Most recent big example: using the Department of Justice as the president's personal lawyer.  Just today the DOJ is trying to defend Mr. Trump in a defamation lawsuit stemming from an (alleged) rape he committed 20 years ago.  Before Mr. Trump was president.  The legal rational seems to be that in denying the crime now, Trump is acting in his capacity as president.  So... is denying-rape an ordinary part of presidential duties?  I mean President Bill Clinton, for denying consensual sex actually in the Oval Office supply closet, got himself impeached, rightly condemned for lying under oath, but pre-president Donald Trump gets rape in a department store dressing room grandfathered-in as... what?  An Official Presidential Oopsie?  

I don't get it.  

A lady is defending her reputation in NY court - how is this a federal case?  Is slander and/or rape Presidential Business?  Is this proper use of the DOJ?  Why are taxpayers paying for his personal legal squabble?  

Could Mr. Trump also Officially-Ooopsie a murder?  A shooting on 5th Ave.?  Where does this "if the president does it it's not a crime" spree stop?

A law-bending president like this and protectors like AG William Barr are confusing to me.  What happened to taking "care that the laws be faithfully executed"?  Surely a president and an AG who believe in law enough to try to follow it would be, you know, nice?  At this point, I'd say that every Republican in office (except Mitt Romney) has, to some degree, enabled this law-breaking.  So I will not vote for any Republican in this election.

Do you think this is proper behavior in public servants?  Do you want to vote in more of it? 


So, please, as a favor to your country and your fellow citizens, please research and think twice before voting for anyone... 

...and three times before voting Republican this time.

Wednesday, September 2, 2020

Siege - Day 171

Taking a vacation - even though not traveling away from home - is still a Nice Thing.  Let's appreciate the Nice Things in life in this difficult year.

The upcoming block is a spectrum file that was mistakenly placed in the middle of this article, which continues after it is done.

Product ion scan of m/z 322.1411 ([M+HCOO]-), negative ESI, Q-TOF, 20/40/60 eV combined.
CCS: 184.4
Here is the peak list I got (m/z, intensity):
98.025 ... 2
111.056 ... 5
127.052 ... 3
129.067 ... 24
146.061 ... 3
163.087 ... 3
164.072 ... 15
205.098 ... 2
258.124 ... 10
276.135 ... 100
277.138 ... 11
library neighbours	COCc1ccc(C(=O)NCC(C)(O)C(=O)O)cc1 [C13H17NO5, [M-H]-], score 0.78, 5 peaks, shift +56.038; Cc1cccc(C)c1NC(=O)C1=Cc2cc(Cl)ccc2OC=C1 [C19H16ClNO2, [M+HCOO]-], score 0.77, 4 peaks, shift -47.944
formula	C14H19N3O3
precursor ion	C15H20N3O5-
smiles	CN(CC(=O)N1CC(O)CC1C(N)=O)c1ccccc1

Several pleasant or absolutely wonderful! things have happened here: most important, an addition to the family! This is too public a forum for details of such personal rejoicing, but it's comforting to know that life really does go on.  

A smaller example: last night brought rain and with it coolness to dry, hot Texas - we celebrated under the porch roof of a favorite restaurant, watching the blessed rain.

Our newly-planted tree must like it too.

Other rejoicings I can share here are the enduring joy in art.  Now that museums are cautiously reopening, it's possible to visit old favorites.  (I'm not the only one treasuring this freedom, the art critic for the Washington Post sounds giddy too,  HERE.)

The Kimbell Art Museum in Fort Worth is a good stand-in for the Met locally...



These paintings by Monet are all the more touching and lovely now that I realize they were painted during WWI.

Maybe that explains something I'd always found disturbing about late Monets - the way these serene images are made up of fierce, even violent and frenzied, brush strokes.  I knew the artist was losing his sight as he was painting these, but it seems that the publicly shared horror of these years of war may have added to his personal pain during this creation... an artist losing sight and deaths of young poets are in the depths under those floating lilies.  Channeling pain into beauty.

Art is a miracle.